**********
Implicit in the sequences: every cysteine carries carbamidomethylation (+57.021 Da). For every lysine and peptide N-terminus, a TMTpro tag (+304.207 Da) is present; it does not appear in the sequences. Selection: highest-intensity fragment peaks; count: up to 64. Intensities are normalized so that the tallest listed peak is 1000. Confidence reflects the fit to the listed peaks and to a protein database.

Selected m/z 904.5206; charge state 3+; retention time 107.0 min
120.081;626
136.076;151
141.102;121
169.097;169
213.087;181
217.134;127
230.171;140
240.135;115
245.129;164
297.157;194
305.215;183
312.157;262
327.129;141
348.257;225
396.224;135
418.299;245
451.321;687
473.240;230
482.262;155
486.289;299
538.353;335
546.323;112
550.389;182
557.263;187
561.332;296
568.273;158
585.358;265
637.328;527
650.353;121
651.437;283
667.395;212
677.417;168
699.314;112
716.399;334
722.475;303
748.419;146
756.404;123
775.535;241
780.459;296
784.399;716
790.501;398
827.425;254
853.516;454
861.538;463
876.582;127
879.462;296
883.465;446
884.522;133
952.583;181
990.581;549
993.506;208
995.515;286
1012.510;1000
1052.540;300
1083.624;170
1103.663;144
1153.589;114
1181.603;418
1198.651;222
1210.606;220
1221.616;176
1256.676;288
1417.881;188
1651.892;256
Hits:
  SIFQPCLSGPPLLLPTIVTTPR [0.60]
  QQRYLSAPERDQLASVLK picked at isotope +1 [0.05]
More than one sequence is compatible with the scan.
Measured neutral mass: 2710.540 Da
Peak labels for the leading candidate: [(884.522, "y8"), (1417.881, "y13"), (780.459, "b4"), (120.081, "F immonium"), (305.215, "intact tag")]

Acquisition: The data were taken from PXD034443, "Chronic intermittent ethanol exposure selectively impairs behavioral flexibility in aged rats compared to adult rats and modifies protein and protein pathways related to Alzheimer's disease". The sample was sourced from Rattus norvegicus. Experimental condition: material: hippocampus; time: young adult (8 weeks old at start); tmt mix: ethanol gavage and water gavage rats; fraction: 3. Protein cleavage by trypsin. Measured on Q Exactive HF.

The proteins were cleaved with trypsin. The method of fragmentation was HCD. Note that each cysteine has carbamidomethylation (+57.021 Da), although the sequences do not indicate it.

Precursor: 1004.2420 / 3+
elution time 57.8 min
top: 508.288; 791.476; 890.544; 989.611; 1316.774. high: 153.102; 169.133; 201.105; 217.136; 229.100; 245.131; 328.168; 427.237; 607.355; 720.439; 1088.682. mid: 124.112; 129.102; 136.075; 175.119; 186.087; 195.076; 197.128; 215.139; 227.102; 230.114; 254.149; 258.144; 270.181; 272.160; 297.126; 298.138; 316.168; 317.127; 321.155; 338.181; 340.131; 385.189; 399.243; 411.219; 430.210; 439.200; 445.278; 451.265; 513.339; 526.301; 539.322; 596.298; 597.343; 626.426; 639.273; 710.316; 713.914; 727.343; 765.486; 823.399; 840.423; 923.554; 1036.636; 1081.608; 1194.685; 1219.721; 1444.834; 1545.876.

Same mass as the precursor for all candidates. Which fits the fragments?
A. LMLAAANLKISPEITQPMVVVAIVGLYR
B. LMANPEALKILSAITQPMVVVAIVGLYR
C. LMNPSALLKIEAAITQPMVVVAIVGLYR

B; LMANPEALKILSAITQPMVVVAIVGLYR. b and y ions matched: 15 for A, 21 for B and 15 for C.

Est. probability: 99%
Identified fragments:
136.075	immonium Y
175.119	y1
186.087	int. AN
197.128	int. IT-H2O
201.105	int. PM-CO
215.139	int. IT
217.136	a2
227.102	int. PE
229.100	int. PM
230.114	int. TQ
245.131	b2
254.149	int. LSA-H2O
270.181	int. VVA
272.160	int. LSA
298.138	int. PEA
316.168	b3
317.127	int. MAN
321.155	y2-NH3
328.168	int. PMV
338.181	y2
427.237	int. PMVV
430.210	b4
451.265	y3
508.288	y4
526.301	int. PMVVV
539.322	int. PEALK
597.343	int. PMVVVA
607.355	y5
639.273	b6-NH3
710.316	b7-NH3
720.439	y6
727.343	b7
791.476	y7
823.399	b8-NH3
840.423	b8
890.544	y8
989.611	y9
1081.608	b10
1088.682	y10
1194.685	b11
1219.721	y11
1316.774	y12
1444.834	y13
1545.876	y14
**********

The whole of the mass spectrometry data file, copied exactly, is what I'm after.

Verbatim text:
Implicit in the sequences: every cysteine carries carbamidomethylation (+57.021 Da). For every lysine and peptide N-terminus, a TMTpro tag (+304.207 Da) is present; it does not appear in the sequences. Selection: highest-intensity fragment peaks; count: up to 64. Intensities are normalized so that the tallest listed peak is 1000. Confidence reflects the fit to the listed peaks and to a protein database.

Selected m/z 904.5206; charge state 3+; retention time 107.0 min
120.081;626
136.076;151
141.102;121
169.097;169
213.087;181
217.134;127
230.171;140
240.135;115
245.129;164
297.157;194
305.215;183
312.157;262
327.129;141
348.257;225
396.224;135
418.299;245
451.321;687
473.240;230
482.262;155
486.289;299
538.353;335
546.323;112
550.389;182
557.263;187
561.332;296
568.273;158
585.358;265
637.328;527
650.353;121
651.437;283
667.395;212
677.417;168
699.314;112
716.399;334
722.475;303
748.419;146
756.404;123
775.535;241
780.459;296
784.399;716
790.501;398
827.425;254
853.516;454
861.538;463
876.582;127
879.462;296
883.465;446
884.522;133
952.583;181
990.581;549
993.506;208
995.515;286
1012.510;1000
1052.540;300
1083.624;170
1103.663;144
1153.589;114
1181.603;418
1198.651;222
1210.606;220
1221.616;176
1256.676;288
1417.881;188
1651.892;256
Hits:
  SIFQPCLSGPPLLLPTIVTTPR [0.60]
  QQRYLSAPERDQLASVLK picked at isotope +1 [0.05]
More than one sequence is compatible with the scan.
Measured neutral mass: 2710.540 Da
Peak labels for the leading candidate: [(884.522, "y8"), (1417.881, "y13"), (780.459, "b4"), (120.081, "F immonium"), (305.215, "intact tag")]

Acquisition: The data were taken from PXD034443, "Chronic intermittent ethanol exposure selectively impairs behavioral flexibility in aged rats compared to adult rats and modifies protein and protein pathways related to Alzheimer's disease". The sample was sourced from Rattus norvegicus. Experimental condition: material: hippocampus; time: young adult (8 weeks old at start); tmt mix: ethanol gavage and water gavage rats; fraction: 3. Protein cleavage by trypsin. Measured on Q Exactive HF.

The proteins were cleaved with trypsin. The method of fragmentation was HCD. Note that each cysteine has carbamidomethylation (+57.021 Da), although the sequences do not indicate it.

Precursor: 1004.2420 / 3+
elution time 57.8 min
top: 508.288; 791.476; 890.544; 989.611; 1316.774. high: 153.102; 169.133; 201.105; 217.136; 229.100; 245.131; 328.168; 427.237; 607.355; 720.439; 1088.682. mid: 124.112; 129.102; 136.075; 175.119; 186.087; 195.076; 197.128; 215.139; 227.102; 230.114; 254.149; 258.144; 270.181; 272.160; 297.126; 298.138; 316.168; 317.127; 321.155; 338.181; 340.131; 385.189; 399.243; 411.219; 430.210; 439.200; 445.278; 451.265; 513.339; 526.301; 539.322; 596.298; 597.343; 626.426; 639.273; 710.316; 713.914; 727.343; 765.486; 823.399; 840.423; 923.554; 1036.636; 1081.608; 1194.685; 1219.721; 1444.834; 1545.876.

Same mass as the precursor for all candidates. Which fits the fragments?
A. LMLAAANLKISPEITQPMVVVAIVGLYR
B. LMANPEALKILSAITQPMVVVAIVGLYR
C. LMNPSALLKIEAAITQPMVVVAIVGLYR

B; LMANPEALKILSAITQPMVVVAIVGLYR. b and y ions matched: 15 for A, 21 for B and 15 for C.

Est. probability: 99%
Identified fragments:
136.075	immonium Y
175.119	y1
186.087	int. AN
197.128	int. IT-H2O
201.105	int. PM-CO
215.139	int. IT
217.136	a2
227.102	int. PE
229.100	int. PM
230.114	int. TQ
245.131	b2
254.149	int. LSA-H2O
270.181	int. VVA
272.160	int. LSA
298.138	int. PEA
316.168	b3
317.127	int. MAN
321.155	y2-NH3
328.168	int. PMV
338.181	y2
427.237	int. PMVV
430.210	b4
451.265	y3
508.288	y4
526.301	int. PMVVV
539.322	int. PEALK
597.343	int. PMVVVA
607.355	y5
639.273	b6-NH3
710.316	b7-NH3
720.439	y6
727.343	b7
791.476	y7
823.399	b8-NH3
840.423	b8
890.544	y8
989.611	y9
1081.608	b10
1088.682	y10
1194.685	b11
1219.721	y11
1316.774	y12
1444.834	y13
1545.876	y14